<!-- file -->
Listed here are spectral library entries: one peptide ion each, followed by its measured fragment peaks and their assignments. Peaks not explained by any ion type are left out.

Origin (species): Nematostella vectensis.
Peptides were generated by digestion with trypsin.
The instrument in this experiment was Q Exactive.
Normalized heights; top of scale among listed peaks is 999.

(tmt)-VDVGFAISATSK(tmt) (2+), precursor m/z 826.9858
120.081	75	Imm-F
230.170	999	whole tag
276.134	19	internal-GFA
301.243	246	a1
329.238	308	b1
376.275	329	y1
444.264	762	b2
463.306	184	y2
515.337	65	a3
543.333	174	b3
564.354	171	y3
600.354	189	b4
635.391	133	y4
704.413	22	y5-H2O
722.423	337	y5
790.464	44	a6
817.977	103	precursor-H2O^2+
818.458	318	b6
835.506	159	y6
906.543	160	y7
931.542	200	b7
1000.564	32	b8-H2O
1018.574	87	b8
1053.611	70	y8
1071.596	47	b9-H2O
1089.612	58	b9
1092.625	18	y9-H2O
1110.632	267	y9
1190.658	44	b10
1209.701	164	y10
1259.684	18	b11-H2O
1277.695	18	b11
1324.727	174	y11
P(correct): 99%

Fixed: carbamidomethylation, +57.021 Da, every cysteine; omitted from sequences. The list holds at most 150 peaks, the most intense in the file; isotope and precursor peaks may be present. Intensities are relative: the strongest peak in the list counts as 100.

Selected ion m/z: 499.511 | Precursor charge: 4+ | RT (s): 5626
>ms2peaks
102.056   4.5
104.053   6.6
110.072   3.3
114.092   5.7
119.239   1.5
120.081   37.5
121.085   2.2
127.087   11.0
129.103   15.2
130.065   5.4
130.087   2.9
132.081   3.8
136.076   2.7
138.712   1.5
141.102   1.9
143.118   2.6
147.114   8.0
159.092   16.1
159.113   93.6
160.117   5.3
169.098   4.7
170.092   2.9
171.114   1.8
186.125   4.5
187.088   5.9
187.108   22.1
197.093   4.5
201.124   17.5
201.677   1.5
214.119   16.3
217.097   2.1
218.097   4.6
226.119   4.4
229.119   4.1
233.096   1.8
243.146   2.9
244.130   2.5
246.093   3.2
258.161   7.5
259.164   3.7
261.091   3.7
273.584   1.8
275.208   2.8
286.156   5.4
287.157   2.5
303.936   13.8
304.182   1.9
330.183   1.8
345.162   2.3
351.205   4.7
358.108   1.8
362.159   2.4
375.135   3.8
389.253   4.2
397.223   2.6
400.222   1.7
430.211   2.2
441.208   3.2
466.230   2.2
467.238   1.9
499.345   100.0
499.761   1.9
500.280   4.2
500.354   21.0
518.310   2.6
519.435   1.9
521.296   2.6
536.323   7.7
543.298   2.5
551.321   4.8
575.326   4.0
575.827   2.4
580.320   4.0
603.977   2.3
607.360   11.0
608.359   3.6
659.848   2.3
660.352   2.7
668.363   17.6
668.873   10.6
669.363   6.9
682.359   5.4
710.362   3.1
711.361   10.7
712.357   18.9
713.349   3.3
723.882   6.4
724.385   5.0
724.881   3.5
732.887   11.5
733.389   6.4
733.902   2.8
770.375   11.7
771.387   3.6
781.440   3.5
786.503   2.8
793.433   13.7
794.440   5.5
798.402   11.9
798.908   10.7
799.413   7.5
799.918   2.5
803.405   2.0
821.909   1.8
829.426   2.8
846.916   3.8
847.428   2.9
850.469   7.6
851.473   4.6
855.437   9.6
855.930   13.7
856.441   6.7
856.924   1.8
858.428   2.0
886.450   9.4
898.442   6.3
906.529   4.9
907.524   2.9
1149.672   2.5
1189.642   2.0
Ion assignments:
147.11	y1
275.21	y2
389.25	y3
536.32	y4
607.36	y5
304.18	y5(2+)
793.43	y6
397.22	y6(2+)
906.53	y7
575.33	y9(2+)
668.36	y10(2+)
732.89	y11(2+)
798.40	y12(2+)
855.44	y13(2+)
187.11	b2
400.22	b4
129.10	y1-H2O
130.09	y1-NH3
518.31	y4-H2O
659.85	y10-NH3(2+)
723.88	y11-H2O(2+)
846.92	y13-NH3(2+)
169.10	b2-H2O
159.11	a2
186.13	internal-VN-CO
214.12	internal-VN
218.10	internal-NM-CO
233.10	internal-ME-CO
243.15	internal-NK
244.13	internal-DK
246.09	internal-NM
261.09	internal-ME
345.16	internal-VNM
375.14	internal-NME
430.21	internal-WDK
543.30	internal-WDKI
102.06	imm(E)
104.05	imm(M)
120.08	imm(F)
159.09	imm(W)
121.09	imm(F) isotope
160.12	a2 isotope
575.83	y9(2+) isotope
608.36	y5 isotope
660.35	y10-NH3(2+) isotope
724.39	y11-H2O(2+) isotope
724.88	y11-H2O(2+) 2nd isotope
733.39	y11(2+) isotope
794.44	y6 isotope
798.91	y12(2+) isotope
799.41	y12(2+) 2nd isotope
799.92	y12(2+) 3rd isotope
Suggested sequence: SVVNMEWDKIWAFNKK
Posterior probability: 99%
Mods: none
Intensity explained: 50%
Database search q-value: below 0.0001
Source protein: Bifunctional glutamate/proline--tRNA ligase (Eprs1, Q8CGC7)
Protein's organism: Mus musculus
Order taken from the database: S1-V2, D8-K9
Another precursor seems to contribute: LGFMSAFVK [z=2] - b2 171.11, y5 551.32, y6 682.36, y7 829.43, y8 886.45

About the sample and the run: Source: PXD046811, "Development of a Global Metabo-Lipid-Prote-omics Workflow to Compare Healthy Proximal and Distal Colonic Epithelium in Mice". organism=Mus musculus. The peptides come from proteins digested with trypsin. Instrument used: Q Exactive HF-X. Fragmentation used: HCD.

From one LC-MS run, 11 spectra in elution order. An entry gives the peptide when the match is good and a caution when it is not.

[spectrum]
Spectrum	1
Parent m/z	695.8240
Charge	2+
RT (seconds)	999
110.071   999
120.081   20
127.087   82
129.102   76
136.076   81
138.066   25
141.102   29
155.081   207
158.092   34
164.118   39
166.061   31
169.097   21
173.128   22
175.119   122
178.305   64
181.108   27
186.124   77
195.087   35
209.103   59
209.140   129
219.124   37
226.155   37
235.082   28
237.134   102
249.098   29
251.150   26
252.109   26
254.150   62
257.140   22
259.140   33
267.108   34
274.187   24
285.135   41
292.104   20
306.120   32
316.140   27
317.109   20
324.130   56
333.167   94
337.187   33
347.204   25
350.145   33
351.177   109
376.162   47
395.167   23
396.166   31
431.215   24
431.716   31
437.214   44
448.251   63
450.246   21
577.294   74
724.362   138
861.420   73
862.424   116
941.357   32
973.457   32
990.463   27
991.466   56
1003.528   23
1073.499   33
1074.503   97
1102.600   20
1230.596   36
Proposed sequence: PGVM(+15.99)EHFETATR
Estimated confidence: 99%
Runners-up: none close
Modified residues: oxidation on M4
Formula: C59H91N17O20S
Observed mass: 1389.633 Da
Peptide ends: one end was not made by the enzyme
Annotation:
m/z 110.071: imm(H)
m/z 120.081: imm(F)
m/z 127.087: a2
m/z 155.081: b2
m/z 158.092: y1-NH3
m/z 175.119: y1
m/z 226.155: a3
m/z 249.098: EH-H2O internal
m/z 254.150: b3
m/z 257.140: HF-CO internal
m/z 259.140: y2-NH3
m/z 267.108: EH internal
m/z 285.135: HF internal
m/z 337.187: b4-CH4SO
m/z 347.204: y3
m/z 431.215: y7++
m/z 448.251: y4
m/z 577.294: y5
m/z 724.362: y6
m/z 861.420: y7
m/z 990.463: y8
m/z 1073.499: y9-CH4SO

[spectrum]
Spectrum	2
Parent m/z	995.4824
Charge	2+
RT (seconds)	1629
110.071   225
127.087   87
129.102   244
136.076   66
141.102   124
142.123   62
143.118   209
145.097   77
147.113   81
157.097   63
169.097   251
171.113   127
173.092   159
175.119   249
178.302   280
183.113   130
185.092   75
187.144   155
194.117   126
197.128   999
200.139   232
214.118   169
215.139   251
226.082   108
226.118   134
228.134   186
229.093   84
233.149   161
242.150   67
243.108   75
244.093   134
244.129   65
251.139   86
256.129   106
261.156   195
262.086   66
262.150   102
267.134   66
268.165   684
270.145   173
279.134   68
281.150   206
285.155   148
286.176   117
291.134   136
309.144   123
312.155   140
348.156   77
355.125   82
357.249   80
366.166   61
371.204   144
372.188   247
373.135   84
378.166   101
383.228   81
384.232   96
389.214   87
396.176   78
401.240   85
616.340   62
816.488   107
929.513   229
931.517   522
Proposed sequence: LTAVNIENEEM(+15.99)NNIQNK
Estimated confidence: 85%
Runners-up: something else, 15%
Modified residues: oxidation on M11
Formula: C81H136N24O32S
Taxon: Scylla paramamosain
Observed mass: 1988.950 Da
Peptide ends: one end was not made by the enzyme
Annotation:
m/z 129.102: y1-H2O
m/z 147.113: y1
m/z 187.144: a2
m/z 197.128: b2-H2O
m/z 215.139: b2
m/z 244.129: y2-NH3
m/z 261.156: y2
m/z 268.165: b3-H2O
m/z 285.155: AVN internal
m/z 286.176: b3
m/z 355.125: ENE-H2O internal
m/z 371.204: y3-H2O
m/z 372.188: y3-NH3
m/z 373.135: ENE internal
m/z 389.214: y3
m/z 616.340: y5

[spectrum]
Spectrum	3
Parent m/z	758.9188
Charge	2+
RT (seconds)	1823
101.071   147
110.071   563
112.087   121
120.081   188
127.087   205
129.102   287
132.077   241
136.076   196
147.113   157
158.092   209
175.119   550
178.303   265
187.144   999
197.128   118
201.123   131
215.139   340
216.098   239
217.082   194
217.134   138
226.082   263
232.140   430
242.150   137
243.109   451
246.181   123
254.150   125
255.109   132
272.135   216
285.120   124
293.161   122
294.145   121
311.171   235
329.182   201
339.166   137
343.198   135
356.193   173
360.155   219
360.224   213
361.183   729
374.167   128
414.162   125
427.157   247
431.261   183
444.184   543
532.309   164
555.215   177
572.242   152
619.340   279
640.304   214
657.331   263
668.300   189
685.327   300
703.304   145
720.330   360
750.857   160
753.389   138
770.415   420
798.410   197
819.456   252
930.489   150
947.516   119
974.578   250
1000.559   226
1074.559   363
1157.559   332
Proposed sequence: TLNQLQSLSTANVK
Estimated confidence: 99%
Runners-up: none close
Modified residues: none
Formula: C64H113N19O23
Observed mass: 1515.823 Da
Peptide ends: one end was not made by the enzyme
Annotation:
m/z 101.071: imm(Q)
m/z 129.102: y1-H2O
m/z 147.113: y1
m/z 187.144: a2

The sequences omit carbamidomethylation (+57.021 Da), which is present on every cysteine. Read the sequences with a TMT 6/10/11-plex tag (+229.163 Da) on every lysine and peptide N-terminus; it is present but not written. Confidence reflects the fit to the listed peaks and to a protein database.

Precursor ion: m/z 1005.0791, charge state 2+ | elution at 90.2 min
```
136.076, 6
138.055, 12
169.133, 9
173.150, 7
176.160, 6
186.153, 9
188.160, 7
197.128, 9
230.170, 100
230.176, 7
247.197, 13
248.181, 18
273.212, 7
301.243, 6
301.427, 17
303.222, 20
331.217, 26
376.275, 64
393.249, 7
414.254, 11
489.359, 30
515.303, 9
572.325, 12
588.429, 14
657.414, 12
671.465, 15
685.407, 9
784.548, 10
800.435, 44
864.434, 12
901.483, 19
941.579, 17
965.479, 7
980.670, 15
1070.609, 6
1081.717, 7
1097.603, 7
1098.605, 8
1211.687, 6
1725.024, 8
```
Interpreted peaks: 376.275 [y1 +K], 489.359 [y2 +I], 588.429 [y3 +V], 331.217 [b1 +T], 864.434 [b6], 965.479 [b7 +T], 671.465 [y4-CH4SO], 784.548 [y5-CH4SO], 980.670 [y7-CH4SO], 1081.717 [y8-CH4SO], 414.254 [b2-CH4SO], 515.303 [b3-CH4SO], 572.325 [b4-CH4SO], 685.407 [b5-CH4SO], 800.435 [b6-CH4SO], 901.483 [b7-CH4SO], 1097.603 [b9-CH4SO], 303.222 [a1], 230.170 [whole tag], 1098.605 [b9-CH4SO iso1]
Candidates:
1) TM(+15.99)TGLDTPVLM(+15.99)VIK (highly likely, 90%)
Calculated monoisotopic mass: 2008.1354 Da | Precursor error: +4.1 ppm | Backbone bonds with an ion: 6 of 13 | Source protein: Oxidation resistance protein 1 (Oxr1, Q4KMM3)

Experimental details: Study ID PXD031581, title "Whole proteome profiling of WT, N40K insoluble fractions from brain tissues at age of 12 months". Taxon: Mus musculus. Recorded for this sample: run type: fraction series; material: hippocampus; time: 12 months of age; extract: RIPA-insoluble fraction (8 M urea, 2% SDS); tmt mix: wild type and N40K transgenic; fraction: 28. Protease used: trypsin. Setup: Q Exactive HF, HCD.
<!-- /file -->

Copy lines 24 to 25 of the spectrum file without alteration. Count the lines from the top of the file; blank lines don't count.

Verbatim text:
818.458	318	b6
835.506	159	y6